Blog Post

Moving from Scarcity to Abundance

I walk down the street.
There is a deep hole in the sidewalk.
I fall in.
I am lost … I am helpless.
It isn’t my fault.
It takes forever to find a way out.

I walk down the same street.
There is a deep hole in the sidewalk.
I pretend I don’t see it.
I fall in again.
I can’t believe I am in the same place.
But, it isn’t my fault.
It still takes me a long time to get out.

I walk down the same street.
There is a deep hole in the sidewalk.
I see it is there.
I still fall in. It’s a habit.
My eyes are open.
I know where I am.
It is my fault. I get out immediately.

I walk down the same street.
There is a deep hole in the sidewalk.
I walk around it.

I walk down another street.

― Portia Nelson,  There’s a Hole in My Sidewalk 

What prevents us from fully living a generous life marked by a mindset of abundance instead of being trapped by scarcity? One reason is this: Our brains are wired for efficiency and adapt quickly to inputs. As one of my mentors says, “I do what I do because I did, ” and, “Practice makes permanent.”   

The abundance or scarcity mindsets we adopt from our parents, partners, close friends, or culture can shape our beliefs, especially money beliefs. And we often don’t know when beliefs are invisibly driving us. Like an outdated computer operating system that once served us (now long replaced by newer technology), these beliefs impact our thinking and our behaviors silently and powerfully. They can keep us trapped. How can we break free and live fearlessly, abundantly?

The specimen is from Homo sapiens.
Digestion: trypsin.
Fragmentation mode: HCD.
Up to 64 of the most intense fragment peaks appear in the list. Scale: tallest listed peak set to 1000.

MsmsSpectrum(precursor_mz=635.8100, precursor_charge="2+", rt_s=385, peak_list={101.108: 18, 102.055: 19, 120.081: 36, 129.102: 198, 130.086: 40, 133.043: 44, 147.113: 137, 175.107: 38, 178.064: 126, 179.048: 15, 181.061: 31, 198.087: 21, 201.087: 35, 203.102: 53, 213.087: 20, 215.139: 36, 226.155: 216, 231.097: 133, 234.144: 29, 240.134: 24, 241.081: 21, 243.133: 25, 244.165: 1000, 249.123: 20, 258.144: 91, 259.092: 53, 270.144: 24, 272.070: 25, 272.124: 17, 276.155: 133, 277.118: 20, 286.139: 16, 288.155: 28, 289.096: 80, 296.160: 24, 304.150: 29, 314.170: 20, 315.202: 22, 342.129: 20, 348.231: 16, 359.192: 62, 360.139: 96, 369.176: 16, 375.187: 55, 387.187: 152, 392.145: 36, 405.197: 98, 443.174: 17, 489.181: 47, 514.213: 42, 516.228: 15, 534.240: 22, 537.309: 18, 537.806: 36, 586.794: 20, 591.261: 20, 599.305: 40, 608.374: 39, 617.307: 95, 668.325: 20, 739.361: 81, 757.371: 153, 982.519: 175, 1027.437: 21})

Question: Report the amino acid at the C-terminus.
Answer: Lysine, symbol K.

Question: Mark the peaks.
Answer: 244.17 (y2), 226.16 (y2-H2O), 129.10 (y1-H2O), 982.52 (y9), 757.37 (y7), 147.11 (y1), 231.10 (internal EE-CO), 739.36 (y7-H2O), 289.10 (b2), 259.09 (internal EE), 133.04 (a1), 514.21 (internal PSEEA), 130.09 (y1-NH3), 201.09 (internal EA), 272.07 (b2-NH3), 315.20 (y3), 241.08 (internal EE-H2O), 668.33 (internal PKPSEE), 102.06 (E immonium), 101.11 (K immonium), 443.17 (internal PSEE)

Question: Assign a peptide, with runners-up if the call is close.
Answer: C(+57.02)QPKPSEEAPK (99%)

We are all familiar with Paul’s lament in Romans 15: “15 I do not understand what I do. For what I want to do I do not do, but what I hate I do.” What we do can be hard to change. Understanding why we do what we do can also be difficult. The first step for each of us is to pray for the Holy Spirit to amp up our noticing capacity.  As believers, we have a loving Father to help our transformation. What do I notice about how I feel about abundance or scarcity in a particular situation?  What is the story I am telling myself about me/others in this moment? What do I do as a result of this story? What is the impact of my behavior? 

Getting a clear vision of the impact I’d like my behavior to have can help to clarify how I might show up differently. Only then might I be able to consider a new belief.   

An example might help. I am a Costco junkie. The story I tell myself is that I am being frugal and a good steward with grocery money. When an asterisk (also known as a “death star”) appears on a label at Costco, this signifies the item seasonal and won’t be restocked until the time is right. It often happens to cheese that I particularly like. My reaction is to buy a lot (a scarcity mindset) so that I won’t run out. It’s hoarding, plain and simple. I believe there won’t be enough for me. The person I want to be believes that I will get what I need when I need it and that I don’t have to buy all that’s left before others do. Today, I left the death star cheese on the shelf.   

My eyes are open. I walk down another street. Free. Fearless. My Father will provide all I need in season.   

 

 

 

 

 

 

 

 

 

 

 

 

Donna Schumell

About Author

Donna Schumell

Donna Schumell’s greatest joy comes from helping women to reach their highest potential and to experience abundance in work and life. As the CMO of Redefining Wealth for Women, she has elevated the wealth and leadership capabilities of women and men in industries within the corporate world, small businesses, and entrepreneurial enterprises. Donna’s approach is tactical, practical and heart-focused. Her style is direct, humorous, and results-focused. She and her husband Bill live in the booming metropolis of North Lake, Wisconsin. They have one cherished son, Josh. Donna’s purpose statement is “inspiring hope.”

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